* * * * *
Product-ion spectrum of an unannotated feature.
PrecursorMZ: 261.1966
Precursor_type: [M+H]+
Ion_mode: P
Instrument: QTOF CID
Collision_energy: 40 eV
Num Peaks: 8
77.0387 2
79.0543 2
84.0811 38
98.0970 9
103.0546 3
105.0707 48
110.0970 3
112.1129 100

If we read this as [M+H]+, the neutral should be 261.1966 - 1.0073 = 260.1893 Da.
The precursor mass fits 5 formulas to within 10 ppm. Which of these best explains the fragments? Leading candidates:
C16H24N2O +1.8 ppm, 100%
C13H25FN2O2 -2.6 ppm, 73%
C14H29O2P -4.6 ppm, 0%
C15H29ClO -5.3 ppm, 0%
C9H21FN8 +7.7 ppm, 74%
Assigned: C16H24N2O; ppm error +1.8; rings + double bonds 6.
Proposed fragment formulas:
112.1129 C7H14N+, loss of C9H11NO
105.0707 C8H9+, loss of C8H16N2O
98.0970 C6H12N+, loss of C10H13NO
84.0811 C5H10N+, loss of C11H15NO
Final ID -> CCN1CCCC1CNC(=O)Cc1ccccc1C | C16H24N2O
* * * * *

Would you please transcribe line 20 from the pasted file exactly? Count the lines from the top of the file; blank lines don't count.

C14H29O2P -4.6 ppm, 0%